Copper - my two cent's worth...
> Re: removing copper
> > (Boston?) area water. Why don't you try to remove (reduce) it?? You
> > can just add a drop of iron chloride. You have to be carefull though
> > because in this process hydrogen carbonate is consumed and this may
> > lead to a fall of Ph value (on overdose only). As far as I can think
> I can't imagine how this would work. I'm afraid the posting
> above makes little sense.
> Paul Sears (One of the chemists on the list) Ottawa, Canada
As (another Chemist on the list) I must concur with Mr. Sears. Reduced
Iron will reduce copper in solution (the old iron nail in the copper
sulphate solution trick..) but reduced copper is not necessarily REMOVED
copper. I remember reading of someone accidently dropping a copper penny
into a tank of anglefish. He could not fathom why everything died until
he found the chalky blue assasin hiding in the gravel much, much later...
Again, I recommend a ion exchange resin to permenantly remove the fatal
cupric nemesis (on a transient basis). Zeolite is readily available and is
recharged like a battery (by soaking it in a salt solution). Salt -
Sodium chloride - is generally used, but this tends to increase the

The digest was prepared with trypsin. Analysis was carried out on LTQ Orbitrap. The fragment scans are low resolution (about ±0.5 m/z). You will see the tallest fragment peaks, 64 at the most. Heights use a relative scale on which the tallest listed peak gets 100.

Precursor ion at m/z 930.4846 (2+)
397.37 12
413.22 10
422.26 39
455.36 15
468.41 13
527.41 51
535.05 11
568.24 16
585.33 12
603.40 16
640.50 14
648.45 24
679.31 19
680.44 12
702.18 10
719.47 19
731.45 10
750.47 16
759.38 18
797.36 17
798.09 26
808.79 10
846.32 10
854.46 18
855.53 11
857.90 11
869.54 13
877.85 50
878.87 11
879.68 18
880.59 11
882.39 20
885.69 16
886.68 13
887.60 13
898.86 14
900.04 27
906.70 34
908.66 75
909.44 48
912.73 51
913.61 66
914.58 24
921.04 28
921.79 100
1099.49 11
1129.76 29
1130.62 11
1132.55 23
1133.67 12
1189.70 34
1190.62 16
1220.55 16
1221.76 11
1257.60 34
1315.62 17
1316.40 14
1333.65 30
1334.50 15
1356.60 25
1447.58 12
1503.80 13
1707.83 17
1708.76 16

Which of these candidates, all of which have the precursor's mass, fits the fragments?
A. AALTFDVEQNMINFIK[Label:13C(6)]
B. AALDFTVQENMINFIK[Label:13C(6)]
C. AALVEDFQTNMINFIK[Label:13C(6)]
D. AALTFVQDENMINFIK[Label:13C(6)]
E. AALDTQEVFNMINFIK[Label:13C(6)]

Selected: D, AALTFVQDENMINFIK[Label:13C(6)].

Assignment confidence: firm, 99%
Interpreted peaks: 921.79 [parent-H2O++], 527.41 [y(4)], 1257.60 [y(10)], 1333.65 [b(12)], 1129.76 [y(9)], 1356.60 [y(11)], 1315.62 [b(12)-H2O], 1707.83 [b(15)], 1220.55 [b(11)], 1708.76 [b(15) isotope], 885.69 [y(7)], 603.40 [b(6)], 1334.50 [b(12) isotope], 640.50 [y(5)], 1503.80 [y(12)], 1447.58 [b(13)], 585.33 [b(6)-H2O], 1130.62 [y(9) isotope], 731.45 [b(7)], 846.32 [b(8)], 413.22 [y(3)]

Sodium concentration over time (bad for plants, fish and those with
hypertension). A clever route around this is to use Potassium chloride,
but this is not generally available to the public. Bostonians (and those
of you who have high Copper concentrations in the public water supply)
might actually benefit from the "sand method" mentioned earlier. I
suspect the sand has enough lime to drive the soluable Copper into its
insoluable carbonate salt, which the sand then will filter out rather
effectivly if one percolates the tainted water through it. Of course,
the excess lime will increase the PH somewhat, but remember, Copper is
far less toxic at a higher PH.
I have no idea how "hydrogen Carbonate" (Coca Cola Fizz) is consumed by
an overdose of Iron chloride in a solution of copper ions...
Roger L. Sieloff